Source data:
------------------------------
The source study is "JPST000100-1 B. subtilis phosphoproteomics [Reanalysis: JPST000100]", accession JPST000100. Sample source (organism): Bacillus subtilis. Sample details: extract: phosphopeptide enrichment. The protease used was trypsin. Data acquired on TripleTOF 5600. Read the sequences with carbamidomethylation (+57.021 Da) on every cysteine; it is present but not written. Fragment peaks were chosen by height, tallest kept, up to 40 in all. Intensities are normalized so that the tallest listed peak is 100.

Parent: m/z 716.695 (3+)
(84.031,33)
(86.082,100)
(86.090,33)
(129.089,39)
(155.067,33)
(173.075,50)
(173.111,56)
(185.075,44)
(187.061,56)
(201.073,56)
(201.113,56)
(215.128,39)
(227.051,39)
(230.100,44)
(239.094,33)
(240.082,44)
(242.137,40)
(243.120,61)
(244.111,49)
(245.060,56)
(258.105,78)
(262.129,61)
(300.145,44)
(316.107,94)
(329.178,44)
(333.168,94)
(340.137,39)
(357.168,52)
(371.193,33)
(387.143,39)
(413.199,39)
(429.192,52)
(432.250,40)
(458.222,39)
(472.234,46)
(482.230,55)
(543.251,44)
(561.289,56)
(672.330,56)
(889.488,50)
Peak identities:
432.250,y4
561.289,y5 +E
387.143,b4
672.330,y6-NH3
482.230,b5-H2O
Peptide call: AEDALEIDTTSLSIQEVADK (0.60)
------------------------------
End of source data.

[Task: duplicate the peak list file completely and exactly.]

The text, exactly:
The source study is "JPST000100-1 B. subtilis phosphoproteomics [Reanalysis: JPST000100]", accession JPST000100. Sample source (organism): Bacillus subtilis. Sample details: extract: phosphopeptide enrichment. The protease used was trypsin. Data acquired on TripleTOF 5600. Read the sequences with carbamidomethylation (+57.021 Da) on every cysteine; it is present but not written. Fragment peaks were chosen by height, tallest kept, up to 40 in all. Intensities are normalized so that the tallest listed peak is 100.

Parent: m/z 716.695 (3+)
(84.031,33)
(86.082,100)
(86.090,33)
(129.089,39)
(155.067,33)
(173.075,50)
(173.111,56)
(185.075,44)
(187.061,56)
(201.073,56)
(201.113,56)
(215.128,39)
(227.051,39)
(230.100,44)
(239.094,33)
(240.082,44)
(242.137,40)
(243.120,61)
(244.111,49)
(245.060,56)
(258.105,78)
(262.129,61)
(300.145,44)
(316.107,94)
(329.178,44)
(333.168,94)
(340.137,39)
(357.168,52)
(371.193,33)
(387.143,39)
(413.199,39)
(429.192,52)
(432.250,40)
(458.222,39)
(472.234,46)
(482.230,55)
(543.251,44)
(561.289,56)
(672.330,56)
(889.488,50)
Peak identities:
432.250,y4
561.289,y5 +E
387.143,b4
672.330,y6-NH3
482.230,b5-H2O
Peptide call: AEDALEIDTTSLSIQEVADK (0.60)